Wednesday, April 30, 2008

Small Business Credit Cards

Often small business owners mistakenly believe they would not be approved for business credit cards. What you may not know is that the majority of credit cards are awarded to small business owners with no employees! In fact, 75% of all small businesses have no employees, so if this describes your business, you might be pleasantly surprised at the availability of your credit card options.Before you go around applying to every credit card on the market, however, you'll want to take a little time to find one that will most benefit your own needs for business credit.Do you carry a balance from one month to the next or do you plan to pay off all purchases made with a card every month? Do you tend to shop the same store regularly? Do you travel frequently, particularly by airplane - or are you a road warrior, conducting business from your car and traveling from one location to another constantly? Considering how you currently conduct your business will help you select business cards that best match your needs. If you rarely have reason to buy airline tickets, it doesn't make sense that you apply for a card with airline miles; and if you are shopping for office supplies in the same store each month- you'll want to look at cards that give you bonuses or cash back on those regular purchases.For example, let's say you regularly purchase printer ink, paper, pens and staples in order to operate your business. They are necessary expenses and you should consider applying for business credit cards that allow you to earn cash back on those exact purchases! When you get 5% back on office supply purchases you make on a credit card, it just makes sense to use your card for those purchases and start accumulating your rewards. Discover, American Express, Citibank and GM all offer business credit cards with cash back on office supply purchases, ranging from 1% to 5%; and also some rewards programs offer points that are later redeemable towards merchandise.Other credit cards offer different types of rewards, and could include any combination of the following, typical rewards:Bonus points (redeemable for merchandise, cash back, or airline miles) Unlimited free companion tickets for flights Access to personal business assistant Travel accident insurance coverage Cash Back on specific purchases or on all purchases made with your business credit card Rewards towards the purchase, lease, or maintenance of a vehicle In addition to the rewards that are offered from spending with your credit cards, they also offer assistance keeping track of your business expenses. If you were to use a credit card each month to pay for all of your business expenses, you would have no problem knowing where your money has gone each month!You can view both your mailed statements as well as your online statements (available with the majority of credit cards) to see details on what was paid for that month, and how much. Instead of writing numerous checks and mailing each one individually; you could write one check at the end of each month to pay off your business credit card account. Not only do you save time writing checks, but you'll also have an easier time balancing your checking account. Plus, if you have employees, issuing them a card linked to your account means you'll see their expenses on your monthly statement as well- making it easy to keep track of everything in one, convenient place.Small business credit cards are available to business owners- even if you do not have other employees! They can make your record keeping easier and you can gain numerous benefits just by paying for your regular business expenses with a credit card.This article is courtesy of, where you can compare business credit cards and apply for credit cards online.Article Source:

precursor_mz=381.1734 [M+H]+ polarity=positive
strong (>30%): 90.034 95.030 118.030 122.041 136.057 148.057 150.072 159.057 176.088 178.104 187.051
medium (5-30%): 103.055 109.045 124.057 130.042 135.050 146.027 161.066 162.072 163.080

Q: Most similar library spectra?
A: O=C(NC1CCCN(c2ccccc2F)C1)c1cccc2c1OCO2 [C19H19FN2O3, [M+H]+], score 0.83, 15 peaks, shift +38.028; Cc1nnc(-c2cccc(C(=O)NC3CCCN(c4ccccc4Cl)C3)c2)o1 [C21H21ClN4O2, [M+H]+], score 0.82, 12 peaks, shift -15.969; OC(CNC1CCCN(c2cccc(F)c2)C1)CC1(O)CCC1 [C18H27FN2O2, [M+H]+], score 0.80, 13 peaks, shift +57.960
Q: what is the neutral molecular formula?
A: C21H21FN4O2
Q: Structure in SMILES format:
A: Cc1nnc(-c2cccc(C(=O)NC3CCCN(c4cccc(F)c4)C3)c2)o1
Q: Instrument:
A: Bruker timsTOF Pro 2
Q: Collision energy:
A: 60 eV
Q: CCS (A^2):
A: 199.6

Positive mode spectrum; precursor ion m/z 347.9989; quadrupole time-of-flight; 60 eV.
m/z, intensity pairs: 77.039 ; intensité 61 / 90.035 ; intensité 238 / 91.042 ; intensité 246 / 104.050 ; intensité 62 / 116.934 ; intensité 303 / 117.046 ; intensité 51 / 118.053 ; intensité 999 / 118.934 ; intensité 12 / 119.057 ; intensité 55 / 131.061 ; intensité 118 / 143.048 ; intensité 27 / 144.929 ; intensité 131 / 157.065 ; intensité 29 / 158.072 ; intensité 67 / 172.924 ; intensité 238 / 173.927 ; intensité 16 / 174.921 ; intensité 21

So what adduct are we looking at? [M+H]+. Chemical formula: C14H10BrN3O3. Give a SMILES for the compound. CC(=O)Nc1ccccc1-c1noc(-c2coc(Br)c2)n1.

Tuesday, April 29, 2008

Business Credit Scoring: Is It a Killer Application or Application Killer?

In his 1968 seminal novel, 2001: A Space Odyssey, Arthur Clarke introduced HAL, a spaceship computer with artificial intelligence. Mission engineers designed HAL to carry out an array of technical orders to safeguard the ship’s mission. HAL operated flawlessly until it reported the failed operation of a ship system that was operating perfectly. Rather than correct the mistake, HAL’s logic dictated that it would be more efficient to kill the ship’s crew. Ever the polite computer, HAL killed quickly and quietly until it was unplugged by the sole remaining crewmember, Dave Bowman.

Many small business owners believe that HAL’s progeny are carrying out HAL’s murderous mission in the small business credit arena. Computers now make important credit decisions for major banks and financing companies. Each day in the U.S., computers with fancy algorithms score thousands of small business credit transactions. Though credit-scoring models work well for most small companies, many believe these systems, like HAL, have run amuck. Routinely, transactions with low scores are turned down and applicants are notified of the decision by computer-generated rejection letters.